A statue of Walt Disney outside a Disney theme-park castle.

Image source: Walt Disney Co.

Shares of The Walt Disney Co. (NYSE:DIS) have performed well lately, up more than 20% over the past three months. Still, shares are down from their mid-2015 highs as Wall Street still tries to understand Disney's stock growth potential. Here are two underreported reasons the stock could have plenty of room to grow back to that previous high and beyond. 

Disney stock gets some love

Lots of Disney's negative financial headlines in the past year and a half have centered on ESPN and the risk of a changing cable landscape. As viewers increasingly want skinnier bundles and a la carte programming options over expensive full-service cable packages, Disney's cable network subscriber rates have suffered.

The ESPN logo.

Image source: ESPN / Disney.

However, some analysts are now changing their tune and pointing to what could be future growth in this same segment, as Disney's large and diverse assortment of media properties -- not only ESPN, but also ABC, A&E, and The Disney Channel -- look like great assets to provide for pay-as-you-go packages for streaming services and devices such as Apple TV and Sony's PlayStation Vue service.

2 reasons Disney can still grow further

Other than the ability to gain in the media segment, new theme-park growth and a seemingly endless slate of high-performing movie titles look like long-term earnings growth drivers. All of those obvious reasons for Disney's long-term growth potential are indeed relevant, but amid the headlines for Star Wars and Shanghai Disney Resort, here's why the stock could be in a great financial position for more growth. 

The dividend is small but consistently growing. Disney doesn't have a very large dividend. A 1.3% yield isn't large enough to be the sole reason to hold this company. However, the payout is growing consistently and could help further boost the stock price in the quarters and years ahead as it continues to move upward. 

Disney has grown its dividend consistently over the past decade, and management has made recent encouraging comments that it will continue to do so. The company's payout ratio is less than 25%, which is low and shows that the company has plenty of wiggle room to move its payout upward -- especially if earnings and free cash flow continue to tick up as well.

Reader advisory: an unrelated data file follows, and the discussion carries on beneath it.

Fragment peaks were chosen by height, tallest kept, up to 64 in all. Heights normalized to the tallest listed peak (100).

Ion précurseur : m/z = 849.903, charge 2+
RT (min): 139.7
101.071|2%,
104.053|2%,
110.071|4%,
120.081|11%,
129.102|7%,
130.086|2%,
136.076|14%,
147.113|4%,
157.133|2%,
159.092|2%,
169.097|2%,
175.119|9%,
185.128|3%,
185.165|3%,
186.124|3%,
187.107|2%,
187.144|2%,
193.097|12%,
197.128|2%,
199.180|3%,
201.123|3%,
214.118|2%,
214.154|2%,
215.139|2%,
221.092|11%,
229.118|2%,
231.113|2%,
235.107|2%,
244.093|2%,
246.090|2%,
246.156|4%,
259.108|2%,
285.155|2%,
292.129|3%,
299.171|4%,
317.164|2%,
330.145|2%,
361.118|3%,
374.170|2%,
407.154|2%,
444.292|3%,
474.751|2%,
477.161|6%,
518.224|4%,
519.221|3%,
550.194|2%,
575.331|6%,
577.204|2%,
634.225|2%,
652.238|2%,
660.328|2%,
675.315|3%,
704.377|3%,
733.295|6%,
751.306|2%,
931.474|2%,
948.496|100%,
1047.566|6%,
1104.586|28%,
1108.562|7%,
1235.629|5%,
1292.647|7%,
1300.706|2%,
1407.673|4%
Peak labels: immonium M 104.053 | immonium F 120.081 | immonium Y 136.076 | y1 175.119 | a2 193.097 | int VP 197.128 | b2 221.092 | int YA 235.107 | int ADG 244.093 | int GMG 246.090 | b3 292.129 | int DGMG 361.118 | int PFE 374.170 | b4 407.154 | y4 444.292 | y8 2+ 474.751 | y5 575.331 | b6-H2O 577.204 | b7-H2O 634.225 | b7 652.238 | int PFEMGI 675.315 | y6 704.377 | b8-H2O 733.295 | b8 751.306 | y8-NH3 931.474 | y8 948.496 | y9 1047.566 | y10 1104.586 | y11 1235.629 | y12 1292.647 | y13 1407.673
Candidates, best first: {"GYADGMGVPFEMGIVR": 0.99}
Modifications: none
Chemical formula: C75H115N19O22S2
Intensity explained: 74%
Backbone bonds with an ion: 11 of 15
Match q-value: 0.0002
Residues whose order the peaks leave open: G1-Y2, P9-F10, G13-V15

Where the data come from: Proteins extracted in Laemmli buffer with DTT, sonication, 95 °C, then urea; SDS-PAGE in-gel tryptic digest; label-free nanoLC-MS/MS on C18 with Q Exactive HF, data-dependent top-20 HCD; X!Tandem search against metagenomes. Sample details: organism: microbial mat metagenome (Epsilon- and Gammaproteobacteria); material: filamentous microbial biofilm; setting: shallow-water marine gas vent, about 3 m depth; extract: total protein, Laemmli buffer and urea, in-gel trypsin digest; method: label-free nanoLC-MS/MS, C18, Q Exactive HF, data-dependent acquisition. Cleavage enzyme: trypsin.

Disney shares are cheap. The other reason Disney stock could have plenty of growth ahead is that it looks especially cheap, even after its run-up in recent months. The company is trading at just 19 times earnings and only 16 times forward-looking earnings for next year's estimates, compared with around 25 times on average for the S&P 500.

This relatively low price-to-earnings figure gets you a company that grew diluted earnings per share 17% in fiscal 2016, year over year. What's even more encouraging is that analysts expect earnings per share to rise 10% on average in each of the next five years, which makes today's valuation look like a steal. 

The company has also proved to be a great cash generator, posting a 27% rise in free cash flow in 2016, which could help with future acquisitions, dividend growth, or share repurchases -- all might boost the stock further. 

Other than its cash position, Disney also has a healthy balance sheet with relatively low debt, which makes its valuation even more attractive. 

In all, Disney continues to look like a great long-term holding. The incredible growth in its film segment, the interesting changes it's making to its media and cable business, and the theme-park growth it's seeing worldwide are likely to continue dominating the headlines. Yet even with all of that excitement, Disney's undervalued financials are what could really move the needle in the quarters and years to come. 

Seth McNew owns shares of Apple and Walt Disney. The Motley Fool owns shares of and recommends Apple and Walt Disney. The Motley Fool has the following options: long January 2018 $90 calls on Apple and short January 2018 $95 calls on Apple. The Motley Fool has a disclosure policy.